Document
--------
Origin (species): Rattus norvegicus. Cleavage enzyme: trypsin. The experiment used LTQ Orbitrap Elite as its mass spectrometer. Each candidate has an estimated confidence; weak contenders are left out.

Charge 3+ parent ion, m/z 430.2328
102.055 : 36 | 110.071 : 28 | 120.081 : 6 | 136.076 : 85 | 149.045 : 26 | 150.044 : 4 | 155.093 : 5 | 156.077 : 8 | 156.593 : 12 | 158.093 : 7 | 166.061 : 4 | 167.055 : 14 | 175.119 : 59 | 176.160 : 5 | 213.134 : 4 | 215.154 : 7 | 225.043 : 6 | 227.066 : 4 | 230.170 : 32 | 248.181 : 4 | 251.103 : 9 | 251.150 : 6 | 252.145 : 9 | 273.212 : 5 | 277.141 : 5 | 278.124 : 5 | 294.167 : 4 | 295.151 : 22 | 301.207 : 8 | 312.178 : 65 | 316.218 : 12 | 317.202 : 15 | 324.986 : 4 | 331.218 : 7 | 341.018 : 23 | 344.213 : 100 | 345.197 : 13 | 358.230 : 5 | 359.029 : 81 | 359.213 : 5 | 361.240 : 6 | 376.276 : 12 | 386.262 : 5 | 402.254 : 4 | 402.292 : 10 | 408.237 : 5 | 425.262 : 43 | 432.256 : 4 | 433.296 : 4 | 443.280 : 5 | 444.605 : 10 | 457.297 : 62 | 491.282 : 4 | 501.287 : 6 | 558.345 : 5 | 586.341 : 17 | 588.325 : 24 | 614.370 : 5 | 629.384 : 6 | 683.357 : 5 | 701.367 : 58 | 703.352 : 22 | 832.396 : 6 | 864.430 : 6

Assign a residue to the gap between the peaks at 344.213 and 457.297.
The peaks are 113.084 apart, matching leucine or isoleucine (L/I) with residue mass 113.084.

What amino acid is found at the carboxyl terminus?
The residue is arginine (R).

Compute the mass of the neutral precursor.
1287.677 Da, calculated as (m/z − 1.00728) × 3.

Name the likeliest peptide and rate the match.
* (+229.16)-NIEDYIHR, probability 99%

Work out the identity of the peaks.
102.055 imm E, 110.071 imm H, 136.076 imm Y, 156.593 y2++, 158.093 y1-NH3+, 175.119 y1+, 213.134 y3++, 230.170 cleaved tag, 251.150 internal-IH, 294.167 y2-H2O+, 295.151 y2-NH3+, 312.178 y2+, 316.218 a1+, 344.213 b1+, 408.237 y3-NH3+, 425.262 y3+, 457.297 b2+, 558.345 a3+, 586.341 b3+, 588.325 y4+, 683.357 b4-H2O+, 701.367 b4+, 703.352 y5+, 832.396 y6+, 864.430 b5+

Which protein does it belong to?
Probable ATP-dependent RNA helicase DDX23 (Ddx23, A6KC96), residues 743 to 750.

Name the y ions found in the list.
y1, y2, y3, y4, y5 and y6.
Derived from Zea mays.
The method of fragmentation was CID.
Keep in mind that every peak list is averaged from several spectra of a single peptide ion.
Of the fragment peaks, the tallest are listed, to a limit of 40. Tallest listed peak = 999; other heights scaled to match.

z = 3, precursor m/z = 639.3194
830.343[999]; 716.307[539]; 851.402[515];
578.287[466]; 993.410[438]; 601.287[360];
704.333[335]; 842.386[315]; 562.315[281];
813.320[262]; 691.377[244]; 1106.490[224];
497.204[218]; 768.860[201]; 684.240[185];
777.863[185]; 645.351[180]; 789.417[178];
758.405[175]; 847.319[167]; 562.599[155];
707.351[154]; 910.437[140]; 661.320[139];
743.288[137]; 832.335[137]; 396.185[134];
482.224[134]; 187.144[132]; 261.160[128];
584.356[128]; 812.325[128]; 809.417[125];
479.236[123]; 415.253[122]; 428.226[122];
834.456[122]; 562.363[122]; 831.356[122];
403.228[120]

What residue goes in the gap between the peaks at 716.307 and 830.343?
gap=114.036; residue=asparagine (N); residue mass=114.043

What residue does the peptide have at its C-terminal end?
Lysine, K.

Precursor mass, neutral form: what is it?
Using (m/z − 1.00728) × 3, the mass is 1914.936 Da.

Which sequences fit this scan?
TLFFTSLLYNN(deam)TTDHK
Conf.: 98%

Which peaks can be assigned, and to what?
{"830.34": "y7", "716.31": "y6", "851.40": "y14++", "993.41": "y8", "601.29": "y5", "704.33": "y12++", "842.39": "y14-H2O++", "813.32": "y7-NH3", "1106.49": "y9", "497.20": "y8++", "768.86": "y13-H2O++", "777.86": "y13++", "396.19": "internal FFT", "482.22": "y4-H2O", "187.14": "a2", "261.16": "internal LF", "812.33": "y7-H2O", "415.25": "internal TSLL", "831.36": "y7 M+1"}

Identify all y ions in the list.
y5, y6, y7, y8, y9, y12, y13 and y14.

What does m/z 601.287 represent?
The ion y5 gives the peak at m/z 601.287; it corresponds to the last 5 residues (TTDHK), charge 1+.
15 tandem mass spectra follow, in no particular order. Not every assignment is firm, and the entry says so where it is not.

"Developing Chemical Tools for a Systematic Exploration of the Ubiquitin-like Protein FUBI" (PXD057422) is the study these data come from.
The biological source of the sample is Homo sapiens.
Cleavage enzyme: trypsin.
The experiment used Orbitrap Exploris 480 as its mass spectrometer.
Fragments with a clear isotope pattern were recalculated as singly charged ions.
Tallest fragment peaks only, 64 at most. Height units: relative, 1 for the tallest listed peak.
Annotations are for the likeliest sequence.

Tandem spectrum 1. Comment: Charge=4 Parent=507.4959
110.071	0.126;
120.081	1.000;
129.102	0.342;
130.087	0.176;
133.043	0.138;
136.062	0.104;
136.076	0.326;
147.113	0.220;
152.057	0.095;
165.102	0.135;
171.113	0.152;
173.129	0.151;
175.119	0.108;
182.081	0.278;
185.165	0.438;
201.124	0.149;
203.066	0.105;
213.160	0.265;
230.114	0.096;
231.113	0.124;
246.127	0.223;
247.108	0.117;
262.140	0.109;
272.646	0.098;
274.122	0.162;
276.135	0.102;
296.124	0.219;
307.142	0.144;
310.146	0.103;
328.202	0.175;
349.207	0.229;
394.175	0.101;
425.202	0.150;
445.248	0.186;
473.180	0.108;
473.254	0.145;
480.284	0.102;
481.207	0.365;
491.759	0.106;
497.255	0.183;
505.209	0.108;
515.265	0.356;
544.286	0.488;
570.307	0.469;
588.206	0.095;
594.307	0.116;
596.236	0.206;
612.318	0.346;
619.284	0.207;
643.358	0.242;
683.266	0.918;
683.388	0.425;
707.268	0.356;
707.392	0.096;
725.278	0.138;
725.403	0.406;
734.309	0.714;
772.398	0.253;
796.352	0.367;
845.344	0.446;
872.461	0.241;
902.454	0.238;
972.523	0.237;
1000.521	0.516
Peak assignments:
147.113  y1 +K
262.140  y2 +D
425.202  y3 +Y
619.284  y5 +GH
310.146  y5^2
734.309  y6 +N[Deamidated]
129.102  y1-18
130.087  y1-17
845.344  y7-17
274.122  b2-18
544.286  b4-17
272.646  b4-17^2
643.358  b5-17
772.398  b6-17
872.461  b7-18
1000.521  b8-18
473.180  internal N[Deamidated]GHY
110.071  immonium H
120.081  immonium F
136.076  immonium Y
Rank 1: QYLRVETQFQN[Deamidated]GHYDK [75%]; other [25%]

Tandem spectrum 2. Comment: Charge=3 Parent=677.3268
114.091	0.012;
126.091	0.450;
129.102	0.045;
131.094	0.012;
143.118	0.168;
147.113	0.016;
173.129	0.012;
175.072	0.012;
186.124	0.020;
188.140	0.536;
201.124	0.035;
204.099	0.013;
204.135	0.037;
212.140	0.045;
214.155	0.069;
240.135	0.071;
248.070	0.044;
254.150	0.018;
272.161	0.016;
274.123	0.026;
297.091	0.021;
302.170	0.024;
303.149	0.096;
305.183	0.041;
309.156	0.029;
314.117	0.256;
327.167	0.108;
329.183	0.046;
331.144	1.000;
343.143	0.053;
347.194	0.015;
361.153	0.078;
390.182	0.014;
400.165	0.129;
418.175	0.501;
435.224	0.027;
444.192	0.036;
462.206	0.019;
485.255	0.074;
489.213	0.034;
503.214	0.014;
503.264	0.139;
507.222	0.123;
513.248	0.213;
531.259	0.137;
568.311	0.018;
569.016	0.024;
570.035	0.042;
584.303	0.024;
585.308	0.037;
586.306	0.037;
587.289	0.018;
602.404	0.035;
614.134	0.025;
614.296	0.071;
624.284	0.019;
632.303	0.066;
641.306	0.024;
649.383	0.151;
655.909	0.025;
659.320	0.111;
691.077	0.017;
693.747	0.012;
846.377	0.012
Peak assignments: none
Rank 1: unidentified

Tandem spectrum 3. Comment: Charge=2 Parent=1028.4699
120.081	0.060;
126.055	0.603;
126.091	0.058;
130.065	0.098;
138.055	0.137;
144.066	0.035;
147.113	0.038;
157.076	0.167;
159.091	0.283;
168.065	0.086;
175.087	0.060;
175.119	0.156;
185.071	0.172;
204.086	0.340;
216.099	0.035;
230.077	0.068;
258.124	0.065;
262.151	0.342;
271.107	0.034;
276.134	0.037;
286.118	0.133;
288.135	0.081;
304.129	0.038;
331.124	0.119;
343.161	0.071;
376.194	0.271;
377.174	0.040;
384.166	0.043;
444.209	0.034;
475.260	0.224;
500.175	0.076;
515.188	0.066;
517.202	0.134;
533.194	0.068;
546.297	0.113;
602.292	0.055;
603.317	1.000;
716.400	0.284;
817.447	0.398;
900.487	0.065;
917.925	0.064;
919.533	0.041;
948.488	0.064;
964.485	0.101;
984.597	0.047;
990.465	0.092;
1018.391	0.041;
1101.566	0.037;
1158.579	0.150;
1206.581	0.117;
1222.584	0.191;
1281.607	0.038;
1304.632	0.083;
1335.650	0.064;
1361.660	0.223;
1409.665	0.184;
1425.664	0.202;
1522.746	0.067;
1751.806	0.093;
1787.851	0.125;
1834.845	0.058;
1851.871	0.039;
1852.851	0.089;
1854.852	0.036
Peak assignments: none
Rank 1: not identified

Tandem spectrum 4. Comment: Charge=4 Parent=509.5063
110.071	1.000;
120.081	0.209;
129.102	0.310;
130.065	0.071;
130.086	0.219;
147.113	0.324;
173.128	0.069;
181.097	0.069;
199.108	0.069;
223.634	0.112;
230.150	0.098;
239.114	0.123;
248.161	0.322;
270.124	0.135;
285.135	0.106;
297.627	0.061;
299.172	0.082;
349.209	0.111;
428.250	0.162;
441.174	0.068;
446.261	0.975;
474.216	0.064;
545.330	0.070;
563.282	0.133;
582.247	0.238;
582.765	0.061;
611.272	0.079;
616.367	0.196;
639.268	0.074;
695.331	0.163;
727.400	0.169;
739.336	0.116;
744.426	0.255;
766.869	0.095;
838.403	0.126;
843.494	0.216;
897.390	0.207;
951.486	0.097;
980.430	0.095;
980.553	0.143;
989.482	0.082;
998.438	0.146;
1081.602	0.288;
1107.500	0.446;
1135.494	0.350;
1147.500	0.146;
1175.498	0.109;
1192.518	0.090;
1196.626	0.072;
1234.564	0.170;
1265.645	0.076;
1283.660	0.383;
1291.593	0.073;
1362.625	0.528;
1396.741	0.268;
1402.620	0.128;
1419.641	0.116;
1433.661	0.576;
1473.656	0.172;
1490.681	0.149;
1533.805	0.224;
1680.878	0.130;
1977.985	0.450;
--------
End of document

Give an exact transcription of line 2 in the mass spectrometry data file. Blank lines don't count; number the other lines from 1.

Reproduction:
Charge 3+ parent ion, m/z 430.2328